FATALE is the latest commercial release by interactive-art developer Tale of Tales. Much like The Path (which you can find our review for here) FATALE isn’t as much a game as it is an interactive experience. FATALE is based on the play Salome by Oscar Wilde, which is based on the biblical story of Salome and John the Baptist.
In the new testament, Salome was the stepdaughter of Herod Antipas. She was ordered to dance erotically before Herod and her mother Herodias. By performing the dance, Salome granted her mother the opportunity to obtain the death of John the Baptist. According to Mark’s gospel, Herodias hated John for declaring Herod’s marriage to Herodias as unlawful. In response, Salome demanded that John be executed.
While in Oscar Wilde’s play, in which FATALE is based, Salome plays a far more sinister role. In the play Salome is in love with John the Baptist, and when he dismisses her advances in a less than polite manner, she demands his head on a platter from her stepfather in exchange for dancing the dance of the Seven Veils on his birthday. At the end of the play, she picks up John’s severed head and kisses it.
In the game, you start of as what I can only presume is John the Baptist himself. Trapped in a dungeon, and all you can do is walk around using cumbersome controls. As you continue to explore your environment, text pops up showing key passages from the play the game is based on. You may also discover faint writings on some of the walls of the dungeon, which are also passages from the play. I haven’t read the entire play myself so I can only speculate, but it seems as though they are all words that John himself uttered at one point or another. From that assumption you can easily see why Salome might want him dead, with quotes such as “Back, daughter of Sodom! Touch me not. Profane not the temple of the Lord God.”
As a bar starts filling up the lower portion of the screen you start to realize that your time spent in the dungeon is presumably limited. Once the bar reaches its end, the first chapter is concluded. In the following chapter you take on a more abstract form in which you now control a disembodied camera, but you’re no longer stuck in a dark dungeon. Now you’re in a palace courtyard. In it you will be let loose to fend for yourself. At first there is very little indication of what to do, but you’ll notice the various candle lights around the courtyard have a strange glow to them. As you click your way towards them, a darkness will invade the screen, followed by a strange ring. As you exit this darkened state, a black cloud will appear. Positioning this black cloud over the source of light will cause it to fade and extinguish. As you extinguish more and more lights, pieces of a puzzle will appear inside the ring I mentioned above. The solution to this puzzle is something I never discovered, but then again you don’t need to in order to “complete” the “game.”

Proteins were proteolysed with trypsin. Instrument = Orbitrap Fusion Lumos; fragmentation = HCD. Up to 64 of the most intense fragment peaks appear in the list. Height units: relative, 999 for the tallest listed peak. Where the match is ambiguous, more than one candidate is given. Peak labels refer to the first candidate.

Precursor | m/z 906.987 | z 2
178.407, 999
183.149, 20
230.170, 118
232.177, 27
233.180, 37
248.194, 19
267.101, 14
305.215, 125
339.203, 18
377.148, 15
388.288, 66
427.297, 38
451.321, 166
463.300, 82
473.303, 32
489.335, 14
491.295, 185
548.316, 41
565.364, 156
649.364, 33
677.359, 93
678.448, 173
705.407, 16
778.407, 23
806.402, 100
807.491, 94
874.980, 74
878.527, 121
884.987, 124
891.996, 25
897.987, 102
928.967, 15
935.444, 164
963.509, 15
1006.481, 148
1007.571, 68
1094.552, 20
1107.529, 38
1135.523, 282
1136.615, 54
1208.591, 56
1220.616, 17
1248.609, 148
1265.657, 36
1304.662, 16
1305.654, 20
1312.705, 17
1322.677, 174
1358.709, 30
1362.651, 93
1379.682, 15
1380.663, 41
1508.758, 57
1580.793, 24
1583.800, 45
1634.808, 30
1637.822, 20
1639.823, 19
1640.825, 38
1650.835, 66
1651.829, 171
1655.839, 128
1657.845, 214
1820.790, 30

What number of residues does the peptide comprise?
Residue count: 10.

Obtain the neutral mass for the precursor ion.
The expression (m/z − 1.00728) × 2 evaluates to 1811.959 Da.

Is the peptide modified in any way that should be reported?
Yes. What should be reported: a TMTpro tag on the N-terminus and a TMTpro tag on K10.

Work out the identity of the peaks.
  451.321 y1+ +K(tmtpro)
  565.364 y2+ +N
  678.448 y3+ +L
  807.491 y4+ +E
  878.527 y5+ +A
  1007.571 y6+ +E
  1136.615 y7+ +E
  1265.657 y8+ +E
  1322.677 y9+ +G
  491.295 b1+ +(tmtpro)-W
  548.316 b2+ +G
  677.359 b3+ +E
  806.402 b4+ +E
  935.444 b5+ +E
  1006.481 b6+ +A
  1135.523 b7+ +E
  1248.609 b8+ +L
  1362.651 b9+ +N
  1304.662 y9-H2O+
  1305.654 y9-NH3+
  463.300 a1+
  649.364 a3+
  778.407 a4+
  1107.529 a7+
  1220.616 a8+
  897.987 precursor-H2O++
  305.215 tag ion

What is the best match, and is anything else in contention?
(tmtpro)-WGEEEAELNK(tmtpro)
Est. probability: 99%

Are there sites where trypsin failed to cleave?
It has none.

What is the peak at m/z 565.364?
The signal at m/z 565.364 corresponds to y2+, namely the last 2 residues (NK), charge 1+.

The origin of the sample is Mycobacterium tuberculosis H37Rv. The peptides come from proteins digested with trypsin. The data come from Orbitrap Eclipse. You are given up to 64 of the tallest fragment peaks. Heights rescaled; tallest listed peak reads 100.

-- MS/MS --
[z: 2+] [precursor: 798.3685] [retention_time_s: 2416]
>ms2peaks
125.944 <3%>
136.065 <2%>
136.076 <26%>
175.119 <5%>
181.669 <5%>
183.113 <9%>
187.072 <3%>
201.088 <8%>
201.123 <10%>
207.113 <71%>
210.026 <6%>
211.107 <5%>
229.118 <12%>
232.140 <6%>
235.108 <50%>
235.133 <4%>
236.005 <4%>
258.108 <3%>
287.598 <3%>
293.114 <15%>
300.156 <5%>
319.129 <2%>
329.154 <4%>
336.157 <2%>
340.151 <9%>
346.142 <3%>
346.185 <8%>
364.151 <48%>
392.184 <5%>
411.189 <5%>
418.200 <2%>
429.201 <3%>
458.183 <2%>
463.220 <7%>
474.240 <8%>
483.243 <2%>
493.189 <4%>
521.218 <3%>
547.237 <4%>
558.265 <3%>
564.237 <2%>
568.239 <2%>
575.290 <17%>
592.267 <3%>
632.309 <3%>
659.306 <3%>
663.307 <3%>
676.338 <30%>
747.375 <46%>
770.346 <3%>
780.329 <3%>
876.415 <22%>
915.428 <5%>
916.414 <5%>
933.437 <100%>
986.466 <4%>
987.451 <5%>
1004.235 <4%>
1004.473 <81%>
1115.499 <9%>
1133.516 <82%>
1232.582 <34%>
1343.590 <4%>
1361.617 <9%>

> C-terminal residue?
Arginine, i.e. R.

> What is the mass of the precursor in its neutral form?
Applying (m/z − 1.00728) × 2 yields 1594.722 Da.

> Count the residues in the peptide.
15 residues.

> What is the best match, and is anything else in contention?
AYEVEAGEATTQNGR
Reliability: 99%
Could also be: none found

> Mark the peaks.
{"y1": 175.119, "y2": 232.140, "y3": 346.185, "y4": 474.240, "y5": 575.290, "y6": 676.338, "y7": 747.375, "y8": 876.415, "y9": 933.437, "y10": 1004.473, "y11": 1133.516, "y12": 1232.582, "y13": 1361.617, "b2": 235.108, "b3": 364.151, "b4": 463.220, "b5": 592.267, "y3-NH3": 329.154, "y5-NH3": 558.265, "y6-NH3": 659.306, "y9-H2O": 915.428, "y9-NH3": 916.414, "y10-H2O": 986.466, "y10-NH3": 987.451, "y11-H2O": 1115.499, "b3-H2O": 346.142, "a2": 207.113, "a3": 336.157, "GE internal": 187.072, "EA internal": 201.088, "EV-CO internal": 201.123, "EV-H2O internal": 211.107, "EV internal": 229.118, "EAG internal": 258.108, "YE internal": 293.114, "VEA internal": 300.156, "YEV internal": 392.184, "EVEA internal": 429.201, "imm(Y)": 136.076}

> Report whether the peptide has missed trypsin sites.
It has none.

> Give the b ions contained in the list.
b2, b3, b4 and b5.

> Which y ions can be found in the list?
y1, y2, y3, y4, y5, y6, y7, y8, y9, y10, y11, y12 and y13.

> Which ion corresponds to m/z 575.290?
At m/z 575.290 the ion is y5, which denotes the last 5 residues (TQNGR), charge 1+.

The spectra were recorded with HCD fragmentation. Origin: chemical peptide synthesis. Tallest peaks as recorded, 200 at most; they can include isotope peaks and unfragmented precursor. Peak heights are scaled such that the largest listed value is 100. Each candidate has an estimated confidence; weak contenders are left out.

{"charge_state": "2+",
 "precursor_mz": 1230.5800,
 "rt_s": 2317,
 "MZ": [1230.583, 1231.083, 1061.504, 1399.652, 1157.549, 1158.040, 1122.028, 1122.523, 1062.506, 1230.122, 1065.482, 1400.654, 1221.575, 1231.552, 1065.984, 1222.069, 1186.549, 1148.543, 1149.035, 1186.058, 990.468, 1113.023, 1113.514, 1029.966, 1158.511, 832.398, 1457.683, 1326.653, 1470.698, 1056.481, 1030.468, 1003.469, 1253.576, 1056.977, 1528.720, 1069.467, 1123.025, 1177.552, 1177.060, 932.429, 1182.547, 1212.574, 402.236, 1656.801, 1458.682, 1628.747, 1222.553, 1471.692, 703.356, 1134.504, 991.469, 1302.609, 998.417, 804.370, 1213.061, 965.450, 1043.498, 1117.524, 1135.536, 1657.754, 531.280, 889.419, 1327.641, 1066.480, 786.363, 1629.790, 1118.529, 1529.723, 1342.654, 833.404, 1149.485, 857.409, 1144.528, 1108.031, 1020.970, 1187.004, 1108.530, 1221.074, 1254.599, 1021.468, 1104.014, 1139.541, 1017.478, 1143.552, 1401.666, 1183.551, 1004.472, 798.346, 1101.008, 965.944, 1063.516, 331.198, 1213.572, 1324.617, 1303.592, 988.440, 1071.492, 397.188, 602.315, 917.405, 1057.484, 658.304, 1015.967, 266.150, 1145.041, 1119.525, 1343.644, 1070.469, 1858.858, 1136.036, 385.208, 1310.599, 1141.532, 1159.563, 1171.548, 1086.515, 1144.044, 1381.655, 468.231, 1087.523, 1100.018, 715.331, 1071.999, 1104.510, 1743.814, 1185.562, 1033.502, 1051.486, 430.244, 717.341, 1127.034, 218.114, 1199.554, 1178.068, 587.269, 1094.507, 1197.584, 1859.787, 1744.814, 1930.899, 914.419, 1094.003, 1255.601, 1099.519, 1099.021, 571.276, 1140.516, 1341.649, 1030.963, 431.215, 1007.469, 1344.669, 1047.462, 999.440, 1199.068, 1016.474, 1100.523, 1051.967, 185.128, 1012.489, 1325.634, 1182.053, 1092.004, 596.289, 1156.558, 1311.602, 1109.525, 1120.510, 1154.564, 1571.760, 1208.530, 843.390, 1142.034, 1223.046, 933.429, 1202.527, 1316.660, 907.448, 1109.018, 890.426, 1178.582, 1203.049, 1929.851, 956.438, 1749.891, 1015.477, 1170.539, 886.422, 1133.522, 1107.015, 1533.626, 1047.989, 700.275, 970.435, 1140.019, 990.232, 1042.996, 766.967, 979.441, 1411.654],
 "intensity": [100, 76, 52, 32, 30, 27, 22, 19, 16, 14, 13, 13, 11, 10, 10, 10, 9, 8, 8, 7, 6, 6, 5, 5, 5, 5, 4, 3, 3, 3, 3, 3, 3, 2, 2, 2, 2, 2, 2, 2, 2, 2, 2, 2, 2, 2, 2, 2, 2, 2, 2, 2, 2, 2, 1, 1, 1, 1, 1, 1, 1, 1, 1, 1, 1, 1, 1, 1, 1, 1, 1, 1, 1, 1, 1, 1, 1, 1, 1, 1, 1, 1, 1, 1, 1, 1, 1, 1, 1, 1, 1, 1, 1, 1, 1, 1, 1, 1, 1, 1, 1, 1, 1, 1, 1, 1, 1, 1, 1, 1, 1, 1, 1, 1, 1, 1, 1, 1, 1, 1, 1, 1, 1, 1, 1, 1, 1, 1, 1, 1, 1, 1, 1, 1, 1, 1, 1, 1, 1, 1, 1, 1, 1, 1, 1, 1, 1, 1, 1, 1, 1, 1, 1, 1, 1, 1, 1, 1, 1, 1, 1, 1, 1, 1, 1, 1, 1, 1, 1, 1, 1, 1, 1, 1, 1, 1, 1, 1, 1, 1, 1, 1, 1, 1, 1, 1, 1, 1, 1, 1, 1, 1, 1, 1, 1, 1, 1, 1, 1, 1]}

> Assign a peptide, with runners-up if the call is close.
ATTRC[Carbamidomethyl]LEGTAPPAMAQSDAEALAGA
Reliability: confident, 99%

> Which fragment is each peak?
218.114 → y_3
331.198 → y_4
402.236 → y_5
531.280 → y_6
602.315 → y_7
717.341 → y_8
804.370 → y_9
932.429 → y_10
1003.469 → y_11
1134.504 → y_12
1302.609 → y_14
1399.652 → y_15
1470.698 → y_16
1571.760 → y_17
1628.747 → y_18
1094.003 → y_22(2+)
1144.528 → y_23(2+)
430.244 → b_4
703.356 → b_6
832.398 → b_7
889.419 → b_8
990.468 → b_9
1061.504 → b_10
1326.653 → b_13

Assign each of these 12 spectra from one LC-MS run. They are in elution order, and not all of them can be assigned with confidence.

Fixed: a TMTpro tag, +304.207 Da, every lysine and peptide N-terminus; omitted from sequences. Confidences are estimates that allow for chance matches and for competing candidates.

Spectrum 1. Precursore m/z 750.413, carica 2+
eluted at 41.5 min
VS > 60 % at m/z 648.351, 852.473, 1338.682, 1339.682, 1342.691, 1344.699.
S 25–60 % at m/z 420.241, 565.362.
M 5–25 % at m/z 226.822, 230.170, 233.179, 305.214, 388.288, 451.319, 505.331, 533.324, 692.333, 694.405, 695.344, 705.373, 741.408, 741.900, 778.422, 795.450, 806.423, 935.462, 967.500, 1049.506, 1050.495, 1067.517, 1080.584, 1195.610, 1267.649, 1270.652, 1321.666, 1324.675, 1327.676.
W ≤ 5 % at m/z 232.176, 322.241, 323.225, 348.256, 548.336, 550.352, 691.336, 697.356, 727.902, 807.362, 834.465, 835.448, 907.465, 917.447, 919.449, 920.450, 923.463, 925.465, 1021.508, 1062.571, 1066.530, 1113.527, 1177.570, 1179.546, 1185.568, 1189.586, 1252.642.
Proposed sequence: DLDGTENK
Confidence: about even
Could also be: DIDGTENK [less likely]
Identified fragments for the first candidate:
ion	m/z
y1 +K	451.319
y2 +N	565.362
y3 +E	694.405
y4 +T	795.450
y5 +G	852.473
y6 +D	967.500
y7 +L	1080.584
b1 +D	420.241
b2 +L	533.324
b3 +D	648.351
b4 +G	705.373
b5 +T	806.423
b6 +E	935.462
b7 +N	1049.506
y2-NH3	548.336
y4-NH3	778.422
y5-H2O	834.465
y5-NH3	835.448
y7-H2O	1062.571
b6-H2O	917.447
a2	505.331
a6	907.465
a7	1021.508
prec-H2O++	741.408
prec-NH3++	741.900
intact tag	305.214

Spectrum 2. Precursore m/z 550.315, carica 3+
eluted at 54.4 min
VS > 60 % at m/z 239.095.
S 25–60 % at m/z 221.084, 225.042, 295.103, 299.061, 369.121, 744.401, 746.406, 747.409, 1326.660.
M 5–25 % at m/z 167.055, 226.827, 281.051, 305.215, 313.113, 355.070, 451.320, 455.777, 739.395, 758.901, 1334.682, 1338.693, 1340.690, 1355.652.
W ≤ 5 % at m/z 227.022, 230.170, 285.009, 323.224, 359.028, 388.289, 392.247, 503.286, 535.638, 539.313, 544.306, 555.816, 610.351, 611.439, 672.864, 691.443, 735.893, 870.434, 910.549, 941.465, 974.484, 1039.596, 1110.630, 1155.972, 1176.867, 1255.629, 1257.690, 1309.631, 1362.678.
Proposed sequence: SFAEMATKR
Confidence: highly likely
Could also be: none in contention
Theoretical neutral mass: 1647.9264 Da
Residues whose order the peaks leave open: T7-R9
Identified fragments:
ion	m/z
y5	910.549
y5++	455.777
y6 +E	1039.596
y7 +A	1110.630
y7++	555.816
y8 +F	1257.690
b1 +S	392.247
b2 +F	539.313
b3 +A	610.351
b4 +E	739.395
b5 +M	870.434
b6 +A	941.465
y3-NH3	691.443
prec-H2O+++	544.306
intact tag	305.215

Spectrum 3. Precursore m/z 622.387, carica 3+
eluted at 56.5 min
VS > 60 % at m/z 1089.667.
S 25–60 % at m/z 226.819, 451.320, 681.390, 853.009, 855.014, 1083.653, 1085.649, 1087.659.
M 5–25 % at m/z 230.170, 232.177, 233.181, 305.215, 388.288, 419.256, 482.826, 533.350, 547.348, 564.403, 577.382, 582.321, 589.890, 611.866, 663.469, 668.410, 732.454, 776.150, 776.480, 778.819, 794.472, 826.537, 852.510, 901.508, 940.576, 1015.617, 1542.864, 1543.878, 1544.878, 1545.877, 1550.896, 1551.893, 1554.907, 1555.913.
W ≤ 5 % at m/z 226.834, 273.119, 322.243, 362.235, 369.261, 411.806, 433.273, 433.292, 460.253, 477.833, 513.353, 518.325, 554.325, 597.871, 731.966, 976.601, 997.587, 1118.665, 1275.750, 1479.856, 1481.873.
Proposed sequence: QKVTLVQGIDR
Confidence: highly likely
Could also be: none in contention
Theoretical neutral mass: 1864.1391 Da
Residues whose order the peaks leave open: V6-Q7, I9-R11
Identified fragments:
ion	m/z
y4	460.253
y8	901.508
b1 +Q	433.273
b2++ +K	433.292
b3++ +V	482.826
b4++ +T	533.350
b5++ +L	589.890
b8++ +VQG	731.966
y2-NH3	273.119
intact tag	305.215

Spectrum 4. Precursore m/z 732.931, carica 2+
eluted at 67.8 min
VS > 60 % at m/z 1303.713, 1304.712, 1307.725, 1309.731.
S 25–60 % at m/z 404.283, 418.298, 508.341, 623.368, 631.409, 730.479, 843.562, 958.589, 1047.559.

The game is filled with symbolism that I could barely penetrate, and that’s after brushing up a bit on the subject matter. In the courtyard, which is set in biblical times, you can find a guitar and amplifier along with princess Salomé wearing an iPod.
At the end of the game the camera will shift up to the moon and slowly zoom in till it goes completely white, shortly after a quit option will show up. At first I thought I had done something wrong, I desperately tried clicking all other buttons to no luck. As I quit the game it took me back to windows, I decided to give it another try, in case the game had simply locked up. Once the game started again I was presented with an unmovable camera pointing directly at Salomé dancing. This goes on forever in an endless loop.
This was the end of the experience.
You’ve probably noticed how I haven’t mentioned game mechanics or controls much in this review. There’s a few reasons for that. First, the game is only about 30 minutes long, making investing or caring about mechanics and controls pretty pointless. Second this clearly isn’t a game in the traditional sense and judging it as such would be absolutely unfair. And finally; they’re horrible, unintuitive, cumbersome, aggravating and all around misleading.
This is a product in desperate need of refinement. The art aspect isn’t nearly realized enough to tell a successful story or evoke any emotion other than unsatisfied curiosity. The symbolism is too vague for a mass audience and lacks reference to mean anything significant. And while admirable, the retelling of such a beloved play is unsuccessful, given some key events are skipped over. On the “game” side it’s a complete disaster, the graphics are mediocre at best and controls and instructions are almost non-existent.
Some compliments can be paid however, it does succeed in creating an interesting atmosphere that absolutely screams with potential. The music is top notch, though minimalistic, and it creates a natural feel for an unnatural setting. The passages extracted from the play do a wonderful job of drawing in the player. It’s made me consider buying a copy of the play. It’s also fantastic to see developers trying to break the mold as to what can be considered a video game and it definitely expands the horizons for what future games can be. It’s less “game” and more “interactive art.” All in all though, at $7 this isn’t a product I can recommend for the average consumer.